Perdue backs water conservation legislation, study of building new reservoirs

Gov. Sonny Perdue announced Wednesday that he is backing legislation packed with water conservation measures as the Atlanta region faces the prospect of losing Lake Lanier as its main source of drinking water.

The legislation calls for state standards requiring water utilities to detect leaks. And beginning in 2012, builders would be required to use “efficient water fixtures” in all new residential and commercial construction. Builders would also be required to use “sub-metering” for new apartment buildings to measure water use for each unit.

Additionally, the bill directs eight state agencies to develop incentives for communities to conserve water. For example, water-saving communities could find it easier to obtain lower interest state loans and apply more frequently for state grants. The bill would also set up a joint House and Senate committee to find new sources of water, including building new reservoirs or expanding existing ones.

Rep. Lynn Smith and Sen. Ross Tolleson, the Republican chairmen of the House and Senate Natural Resources and Environment committees, respectively, said they would file the legislation in the coming days.

Called the Georgia Water Stewardship Act, the bill stems from recommendations the governor’s Water Contingency Task Force announced late last year. Perdue formed the panel after a federal judge issued a stinging ruling in July against Georgia in its decades-old water rights dispute with Alabama and Florida.

Senior U.S. District Judge Paul Magnuson stunned Georgia officials when he ruled the state has little right to Lanier, a federal reservoir that is the main source of the Atlanta region’s drinking water. The judge has given the states and Congress three years to reach a compromise before restricting access to the lake to levels from the mid-1970s, when Atlanta was a fraction of its current size. Georgia is appealing the judge’s ruling.

Perdue said the legislation he is backing would codify what he called Georgia’s “culture of conservation.”

“These are the right things to do, whether the judge’s ruling is sustained or not,” Perdue told reporters at the state Capitol on Wednesday morning.

Perdue's commitment to conservation has shifted over the years. During a drought in 2007, Perdue told The Atlanta Journal-Constitution's editorial board that his order for a 10 percent cutback in water usage in North Georgia was largely symbolic and would have a negligible effect on the area's supply.Later that year he sought to amend those comments, saying conservation is "more than symbolic. ... Conservation will need to be a part of our future because it's the right thing to do. We cannot treat [water] as having no value."

Reactions were mixed among environmentalists and the home building, agricultural and landscaping industries. Some were hesitant to say much about the legislation Wednesday since it had not yet been made public.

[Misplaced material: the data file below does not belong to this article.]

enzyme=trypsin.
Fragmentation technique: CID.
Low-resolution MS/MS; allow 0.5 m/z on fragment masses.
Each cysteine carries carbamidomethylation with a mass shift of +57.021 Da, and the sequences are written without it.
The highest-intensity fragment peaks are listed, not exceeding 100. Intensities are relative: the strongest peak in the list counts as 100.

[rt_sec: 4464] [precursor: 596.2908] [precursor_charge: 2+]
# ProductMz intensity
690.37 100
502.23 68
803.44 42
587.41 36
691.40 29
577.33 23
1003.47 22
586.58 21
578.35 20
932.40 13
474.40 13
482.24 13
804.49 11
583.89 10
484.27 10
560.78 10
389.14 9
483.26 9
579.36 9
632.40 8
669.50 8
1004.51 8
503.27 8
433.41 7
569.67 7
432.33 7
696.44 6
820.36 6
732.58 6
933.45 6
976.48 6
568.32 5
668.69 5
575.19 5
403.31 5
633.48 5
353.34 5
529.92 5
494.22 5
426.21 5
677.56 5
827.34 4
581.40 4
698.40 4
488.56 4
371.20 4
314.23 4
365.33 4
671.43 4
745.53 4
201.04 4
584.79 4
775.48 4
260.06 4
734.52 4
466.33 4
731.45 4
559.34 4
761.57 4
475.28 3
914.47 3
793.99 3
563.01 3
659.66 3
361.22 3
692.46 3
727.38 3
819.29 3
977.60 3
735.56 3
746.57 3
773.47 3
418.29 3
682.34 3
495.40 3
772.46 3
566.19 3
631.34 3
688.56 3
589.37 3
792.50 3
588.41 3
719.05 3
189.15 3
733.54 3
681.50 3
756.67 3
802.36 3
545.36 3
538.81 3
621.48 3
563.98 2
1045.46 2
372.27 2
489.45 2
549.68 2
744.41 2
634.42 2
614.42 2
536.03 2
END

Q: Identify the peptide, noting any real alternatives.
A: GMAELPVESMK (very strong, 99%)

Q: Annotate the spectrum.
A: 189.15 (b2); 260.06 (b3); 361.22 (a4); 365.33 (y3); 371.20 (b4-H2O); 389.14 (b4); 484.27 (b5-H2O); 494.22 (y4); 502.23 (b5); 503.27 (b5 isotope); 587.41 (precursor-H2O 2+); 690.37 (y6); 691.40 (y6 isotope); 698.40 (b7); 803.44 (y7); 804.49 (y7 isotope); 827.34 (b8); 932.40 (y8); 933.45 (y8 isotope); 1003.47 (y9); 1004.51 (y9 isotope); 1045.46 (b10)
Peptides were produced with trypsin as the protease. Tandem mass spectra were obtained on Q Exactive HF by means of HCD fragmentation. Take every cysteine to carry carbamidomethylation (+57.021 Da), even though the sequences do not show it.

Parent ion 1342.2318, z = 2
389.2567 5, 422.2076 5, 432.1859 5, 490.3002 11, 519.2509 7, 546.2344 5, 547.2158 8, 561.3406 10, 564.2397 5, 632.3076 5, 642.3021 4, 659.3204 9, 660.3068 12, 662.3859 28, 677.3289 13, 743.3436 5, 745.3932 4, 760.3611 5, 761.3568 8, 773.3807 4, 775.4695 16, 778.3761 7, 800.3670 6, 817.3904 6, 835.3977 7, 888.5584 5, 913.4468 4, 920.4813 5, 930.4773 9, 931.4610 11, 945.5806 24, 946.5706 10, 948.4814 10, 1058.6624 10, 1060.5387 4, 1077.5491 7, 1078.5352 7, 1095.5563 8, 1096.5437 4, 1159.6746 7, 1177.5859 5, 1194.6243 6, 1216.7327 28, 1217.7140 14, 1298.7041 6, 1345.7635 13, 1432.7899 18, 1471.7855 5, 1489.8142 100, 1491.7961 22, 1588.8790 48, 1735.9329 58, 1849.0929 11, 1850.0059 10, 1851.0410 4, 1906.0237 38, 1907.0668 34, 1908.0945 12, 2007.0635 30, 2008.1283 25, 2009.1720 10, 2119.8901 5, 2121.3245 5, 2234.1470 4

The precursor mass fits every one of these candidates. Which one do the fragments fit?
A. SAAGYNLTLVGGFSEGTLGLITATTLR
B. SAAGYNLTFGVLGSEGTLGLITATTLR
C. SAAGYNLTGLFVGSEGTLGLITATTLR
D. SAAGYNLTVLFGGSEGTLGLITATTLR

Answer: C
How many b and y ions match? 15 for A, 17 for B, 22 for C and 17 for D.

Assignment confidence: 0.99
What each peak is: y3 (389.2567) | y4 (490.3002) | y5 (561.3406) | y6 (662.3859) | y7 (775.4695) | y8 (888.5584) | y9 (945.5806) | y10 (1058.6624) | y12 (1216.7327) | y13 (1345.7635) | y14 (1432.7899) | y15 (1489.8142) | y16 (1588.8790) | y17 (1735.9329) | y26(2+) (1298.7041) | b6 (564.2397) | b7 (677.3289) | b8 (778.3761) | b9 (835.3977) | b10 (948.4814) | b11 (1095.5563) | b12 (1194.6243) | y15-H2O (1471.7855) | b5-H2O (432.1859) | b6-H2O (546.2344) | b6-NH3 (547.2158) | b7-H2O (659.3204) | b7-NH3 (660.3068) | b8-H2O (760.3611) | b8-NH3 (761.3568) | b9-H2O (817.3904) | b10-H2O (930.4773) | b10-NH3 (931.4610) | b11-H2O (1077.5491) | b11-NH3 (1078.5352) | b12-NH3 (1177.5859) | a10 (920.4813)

“It was a good first step,” said Neill Herring, an environmental lobbyist for the Georgia chapter of the Sierra Club and the Upper Chattahoochee Riverkeeper. “Five years ago it would have been a great first step. There is plenty of room for improvement, but we haven’t seen what [Perdue] has got. It is kind of hard to go by a press release.”

An executive with the Home Builders Association of Georgia said her group wants to study the details in the bill once it is introduced.

“The Home Builders Association embraces water conserving measures as long as they are reasonable,” Kelly Lass, the association’s executive vice president, said in an e-mail. “Home builders already install low-flow toilets and other water-saving faucets and showers.”

Other lawmakers have called for outdoor watering restrictions in the wake of the judge’s ruling. Last week, Rep. Debbie Buckner (D-Junction City) filed legislation that would prohibit outdoor watering for "planting, growing, managing, or maintaining ground cover, trees, shrubs, or other plants" between 10 a.m. and 6 p.m. daily. Some exceptions would apply in her bill.

Perdue said state officials have the power to enforce such restrictions as needed.

“The very fact of trying to do this in a blanket sort of way I’m not sure is the best way to create good water policy,” Perdue said.

Perdue’s administration, meanwhile, is in the middle of negotiating a water-sharing agreement with Alabama and Florida. He said he is optimistic a deal could be reached before the end of this year. Such a compact would be sent to the legislatures in all three states for consideration before being sent to Congress.

“I have been at this a little over seven years now, and I am more optimistic than I ever have” been, Perdue said. “I see a willingness. I see actually an intent on Alabama and Florida’s parts to come together with us for reasonable solutions.”